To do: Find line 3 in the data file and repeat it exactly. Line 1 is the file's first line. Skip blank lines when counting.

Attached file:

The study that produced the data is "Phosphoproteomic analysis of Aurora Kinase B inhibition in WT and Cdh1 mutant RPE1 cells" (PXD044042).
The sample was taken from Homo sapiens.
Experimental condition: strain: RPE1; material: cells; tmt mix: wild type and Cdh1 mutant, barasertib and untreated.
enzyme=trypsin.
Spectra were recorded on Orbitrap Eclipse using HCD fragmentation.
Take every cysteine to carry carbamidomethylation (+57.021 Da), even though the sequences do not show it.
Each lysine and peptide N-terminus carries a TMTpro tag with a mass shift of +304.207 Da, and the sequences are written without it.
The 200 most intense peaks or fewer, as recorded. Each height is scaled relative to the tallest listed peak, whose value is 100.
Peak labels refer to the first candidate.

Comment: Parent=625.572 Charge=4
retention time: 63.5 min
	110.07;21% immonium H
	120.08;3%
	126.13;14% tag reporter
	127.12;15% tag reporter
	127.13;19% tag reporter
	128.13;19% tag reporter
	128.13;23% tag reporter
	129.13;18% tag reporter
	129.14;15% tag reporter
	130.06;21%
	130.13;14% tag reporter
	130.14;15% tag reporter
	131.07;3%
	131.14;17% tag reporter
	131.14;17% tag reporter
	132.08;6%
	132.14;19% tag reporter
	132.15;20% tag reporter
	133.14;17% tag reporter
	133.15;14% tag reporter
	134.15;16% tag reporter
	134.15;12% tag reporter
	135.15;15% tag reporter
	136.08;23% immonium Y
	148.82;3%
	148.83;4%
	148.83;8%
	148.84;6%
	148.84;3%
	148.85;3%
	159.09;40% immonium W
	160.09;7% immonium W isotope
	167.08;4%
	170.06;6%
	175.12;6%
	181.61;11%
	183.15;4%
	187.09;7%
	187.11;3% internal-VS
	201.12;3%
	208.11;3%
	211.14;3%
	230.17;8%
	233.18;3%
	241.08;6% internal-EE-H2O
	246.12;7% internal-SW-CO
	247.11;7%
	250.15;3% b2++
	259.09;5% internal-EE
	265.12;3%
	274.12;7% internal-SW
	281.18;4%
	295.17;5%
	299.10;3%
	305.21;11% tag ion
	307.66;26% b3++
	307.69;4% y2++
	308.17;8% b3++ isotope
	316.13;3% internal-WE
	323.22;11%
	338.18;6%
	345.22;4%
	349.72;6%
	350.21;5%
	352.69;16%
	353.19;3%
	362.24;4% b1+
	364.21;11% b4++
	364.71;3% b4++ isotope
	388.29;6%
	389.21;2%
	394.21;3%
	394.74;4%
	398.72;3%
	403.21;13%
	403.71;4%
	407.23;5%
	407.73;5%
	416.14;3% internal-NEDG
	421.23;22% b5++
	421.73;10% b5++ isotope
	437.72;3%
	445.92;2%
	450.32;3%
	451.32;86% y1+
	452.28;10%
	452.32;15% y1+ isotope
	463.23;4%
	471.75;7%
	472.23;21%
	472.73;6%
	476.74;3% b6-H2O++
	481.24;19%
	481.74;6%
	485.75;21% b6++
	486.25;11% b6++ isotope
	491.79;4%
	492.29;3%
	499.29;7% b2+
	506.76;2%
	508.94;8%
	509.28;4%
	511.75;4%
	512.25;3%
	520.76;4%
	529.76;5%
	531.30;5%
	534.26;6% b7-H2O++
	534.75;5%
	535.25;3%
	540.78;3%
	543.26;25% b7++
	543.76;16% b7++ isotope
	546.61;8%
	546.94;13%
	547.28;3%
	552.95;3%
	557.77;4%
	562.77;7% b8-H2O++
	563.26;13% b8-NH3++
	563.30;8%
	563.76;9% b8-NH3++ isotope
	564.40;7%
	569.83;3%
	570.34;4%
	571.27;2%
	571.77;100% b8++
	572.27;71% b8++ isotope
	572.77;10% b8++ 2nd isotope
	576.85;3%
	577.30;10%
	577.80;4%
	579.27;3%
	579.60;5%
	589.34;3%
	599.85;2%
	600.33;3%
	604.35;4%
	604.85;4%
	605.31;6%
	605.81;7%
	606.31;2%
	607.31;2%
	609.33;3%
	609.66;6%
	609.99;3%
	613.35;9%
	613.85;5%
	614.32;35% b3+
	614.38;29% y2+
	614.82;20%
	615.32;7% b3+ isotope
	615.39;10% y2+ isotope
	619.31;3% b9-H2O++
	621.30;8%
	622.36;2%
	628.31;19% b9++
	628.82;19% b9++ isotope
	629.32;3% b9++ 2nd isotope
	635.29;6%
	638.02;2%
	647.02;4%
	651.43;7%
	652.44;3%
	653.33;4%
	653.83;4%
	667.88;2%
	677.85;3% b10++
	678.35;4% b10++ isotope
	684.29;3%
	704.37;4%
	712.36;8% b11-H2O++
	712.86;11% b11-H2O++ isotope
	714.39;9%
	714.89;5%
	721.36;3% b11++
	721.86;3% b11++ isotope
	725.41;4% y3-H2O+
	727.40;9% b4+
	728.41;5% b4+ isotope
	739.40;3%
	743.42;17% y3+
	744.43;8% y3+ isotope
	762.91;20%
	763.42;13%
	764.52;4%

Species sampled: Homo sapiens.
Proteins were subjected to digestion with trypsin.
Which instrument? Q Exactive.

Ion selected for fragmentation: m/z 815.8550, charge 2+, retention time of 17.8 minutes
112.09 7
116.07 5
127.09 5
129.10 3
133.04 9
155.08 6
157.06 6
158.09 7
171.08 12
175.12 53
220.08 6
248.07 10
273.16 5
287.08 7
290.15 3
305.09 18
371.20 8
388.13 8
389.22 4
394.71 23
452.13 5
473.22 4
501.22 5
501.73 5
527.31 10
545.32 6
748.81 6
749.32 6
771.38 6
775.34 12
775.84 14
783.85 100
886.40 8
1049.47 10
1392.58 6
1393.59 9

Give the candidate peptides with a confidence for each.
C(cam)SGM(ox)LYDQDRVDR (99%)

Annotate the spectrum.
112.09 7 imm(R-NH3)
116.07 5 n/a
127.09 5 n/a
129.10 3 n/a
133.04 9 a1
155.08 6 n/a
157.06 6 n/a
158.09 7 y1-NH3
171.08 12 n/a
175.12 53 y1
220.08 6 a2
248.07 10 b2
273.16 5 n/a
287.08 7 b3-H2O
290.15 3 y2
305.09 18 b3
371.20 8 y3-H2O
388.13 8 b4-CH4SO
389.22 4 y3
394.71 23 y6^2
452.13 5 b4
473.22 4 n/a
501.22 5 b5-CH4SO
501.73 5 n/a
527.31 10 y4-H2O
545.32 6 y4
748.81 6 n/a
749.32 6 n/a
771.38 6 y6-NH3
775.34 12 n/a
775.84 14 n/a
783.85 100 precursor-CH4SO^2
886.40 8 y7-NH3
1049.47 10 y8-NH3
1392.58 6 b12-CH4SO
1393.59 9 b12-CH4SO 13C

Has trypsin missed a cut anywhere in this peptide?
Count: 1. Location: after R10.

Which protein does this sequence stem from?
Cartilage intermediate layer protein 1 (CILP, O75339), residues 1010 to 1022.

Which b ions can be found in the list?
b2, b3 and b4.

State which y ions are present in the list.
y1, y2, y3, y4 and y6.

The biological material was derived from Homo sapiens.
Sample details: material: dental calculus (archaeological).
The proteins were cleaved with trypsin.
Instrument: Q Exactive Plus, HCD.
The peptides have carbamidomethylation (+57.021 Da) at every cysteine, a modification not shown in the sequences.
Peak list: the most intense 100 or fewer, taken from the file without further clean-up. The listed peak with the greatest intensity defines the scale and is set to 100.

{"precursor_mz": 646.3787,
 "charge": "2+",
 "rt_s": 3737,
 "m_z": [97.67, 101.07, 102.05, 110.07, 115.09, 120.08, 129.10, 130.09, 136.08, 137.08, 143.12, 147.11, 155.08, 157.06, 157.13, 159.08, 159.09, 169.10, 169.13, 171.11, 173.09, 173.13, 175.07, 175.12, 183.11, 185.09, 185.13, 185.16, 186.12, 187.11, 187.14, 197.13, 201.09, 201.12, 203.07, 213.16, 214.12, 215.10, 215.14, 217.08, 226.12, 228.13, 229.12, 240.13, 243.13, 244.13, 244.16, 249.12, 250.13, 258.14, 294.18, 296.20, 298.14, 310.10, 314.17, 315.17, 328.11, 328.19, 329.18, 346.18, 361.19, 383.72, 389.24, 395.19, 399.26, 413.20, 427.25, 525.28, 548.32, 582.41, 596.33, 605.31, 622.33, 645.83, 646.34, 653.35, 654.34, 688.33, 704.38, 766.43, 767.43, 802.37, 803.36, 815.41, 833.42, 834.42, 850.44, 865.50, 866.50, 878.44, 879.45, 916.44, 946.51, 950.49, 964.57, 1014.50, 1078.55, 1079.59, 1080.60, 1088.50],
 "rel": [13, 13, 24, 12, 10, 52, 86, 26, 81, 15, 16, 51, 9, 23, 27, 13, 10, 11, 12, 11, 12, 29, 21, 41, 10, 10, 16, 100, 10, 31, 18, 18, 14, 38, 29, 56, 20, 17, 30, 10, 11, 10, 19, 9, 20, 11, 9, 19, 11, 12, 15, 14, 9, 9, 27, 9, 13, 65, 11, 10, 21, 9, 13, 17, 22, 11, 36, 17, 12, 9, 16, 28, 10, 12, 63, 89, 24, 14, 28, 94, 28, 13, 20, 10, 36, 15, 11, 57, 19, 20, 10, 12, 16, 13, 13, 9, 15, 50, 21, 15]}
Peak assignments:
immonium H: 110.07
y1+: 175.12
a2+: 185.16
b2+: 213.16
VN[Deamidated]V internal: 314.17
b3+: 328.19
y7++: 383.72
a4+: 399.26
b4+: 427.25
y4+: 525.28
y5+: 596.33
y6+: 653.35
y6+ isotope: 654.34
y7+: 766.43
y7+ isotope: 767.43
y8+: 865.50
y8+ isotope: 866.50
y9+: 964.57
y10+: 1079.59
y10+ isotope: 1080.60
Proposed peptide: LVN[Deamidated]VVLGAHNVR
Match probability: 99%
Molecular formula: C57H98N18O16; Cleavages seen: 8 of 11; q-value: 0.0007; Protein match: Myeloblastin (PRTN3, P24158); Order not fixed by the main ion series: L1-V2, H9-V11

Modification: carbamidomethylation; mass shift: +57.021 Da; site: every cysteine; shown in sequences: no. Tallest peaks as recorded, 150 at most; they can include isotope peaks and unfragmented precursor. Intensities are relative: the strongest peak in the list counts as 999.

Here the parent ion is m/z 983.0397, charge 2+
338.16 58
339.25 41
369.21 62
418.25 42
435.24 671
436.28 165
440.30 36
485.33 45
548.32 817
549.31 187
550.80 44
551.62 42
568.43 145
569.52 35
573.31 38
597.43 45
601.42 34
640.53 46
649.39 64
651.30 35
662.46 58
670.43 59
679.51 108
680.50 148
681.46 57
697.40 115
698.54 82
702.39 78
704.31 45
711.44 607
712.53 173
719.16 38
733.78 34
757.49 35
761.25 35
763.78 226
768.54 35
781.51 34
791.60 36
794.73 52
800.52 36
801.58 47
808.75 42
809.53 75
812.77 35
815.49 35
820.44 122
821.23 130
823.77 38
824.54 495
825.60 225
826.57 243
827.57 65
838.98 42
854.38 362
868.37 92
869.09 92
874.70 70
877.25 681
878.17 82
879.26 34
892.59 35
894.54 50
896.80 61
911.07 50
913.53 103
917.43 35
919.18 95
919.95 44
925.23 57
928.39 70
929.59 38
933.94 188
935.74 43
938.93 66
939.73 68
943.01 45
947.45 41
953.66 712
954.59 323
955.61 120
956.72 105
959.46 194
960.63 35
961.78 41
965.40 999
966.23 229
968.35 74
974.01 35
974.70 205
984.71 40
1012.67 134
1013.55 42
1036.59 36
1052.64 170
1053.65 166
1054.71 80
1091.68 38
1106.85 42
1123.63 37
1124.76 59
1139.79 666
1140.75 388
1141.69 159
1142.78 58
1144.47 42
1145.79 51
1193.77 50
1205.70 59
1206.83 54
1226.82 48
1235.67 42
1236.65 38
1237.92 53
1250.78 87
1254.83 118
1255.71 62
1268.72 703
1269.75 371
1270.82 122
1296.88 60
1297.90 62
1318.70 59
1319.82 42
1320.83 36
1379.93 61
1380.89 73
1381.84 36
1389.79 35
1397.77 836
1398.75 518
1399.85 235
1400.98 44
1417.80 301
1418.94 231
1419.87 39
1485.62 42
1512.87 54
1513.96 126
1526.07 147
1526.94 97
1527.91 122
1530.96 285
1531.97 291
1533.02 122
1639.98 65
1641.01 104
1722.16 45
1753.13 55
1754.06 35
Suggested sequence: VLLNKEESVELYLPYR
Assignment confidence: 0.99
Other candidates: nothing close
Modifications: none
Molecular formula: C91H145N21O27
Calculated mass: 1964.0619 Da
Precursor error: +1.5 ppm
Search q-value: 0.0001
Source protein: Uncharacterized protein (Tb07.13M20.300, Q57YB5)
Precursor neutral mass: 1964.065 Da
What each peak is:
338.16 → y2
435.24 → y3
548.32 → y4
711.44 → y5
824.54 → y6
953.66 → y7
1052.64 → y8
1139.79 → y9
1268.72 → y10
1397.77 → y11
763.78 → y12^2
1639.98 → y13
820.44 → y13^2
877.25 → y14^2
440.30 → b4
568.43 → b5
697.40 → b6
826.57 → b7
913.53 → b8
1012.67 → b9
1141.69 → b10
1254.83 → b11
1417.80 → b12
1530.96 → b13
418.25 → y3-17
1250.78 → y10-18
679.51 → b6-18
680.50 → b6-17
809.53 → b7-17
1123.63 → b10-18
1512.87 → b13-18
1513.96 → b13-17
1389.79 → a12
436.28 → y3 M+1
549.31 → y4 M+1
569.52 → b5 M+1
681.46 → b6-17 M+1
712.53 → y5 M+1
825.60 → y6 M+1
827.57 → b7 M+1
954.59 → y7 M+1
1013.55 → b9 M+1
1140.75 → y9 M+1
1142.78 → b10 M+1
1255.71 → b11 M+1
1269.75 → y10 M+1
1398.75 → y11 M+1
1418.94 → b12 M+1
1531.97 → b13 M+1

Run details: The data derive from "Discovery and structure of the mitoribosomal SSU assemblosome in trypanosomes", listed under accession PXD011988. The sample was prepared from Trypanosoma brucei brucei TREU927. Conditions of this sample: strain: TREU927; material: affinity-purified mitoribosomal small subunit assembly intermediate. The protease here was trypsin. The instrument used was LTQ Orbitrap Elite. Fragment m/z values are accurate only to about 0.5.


Experimental condition: strain: RPE1; material: cells; tmt mix: wild type and Cdh1 mutant, barasertib and untreated.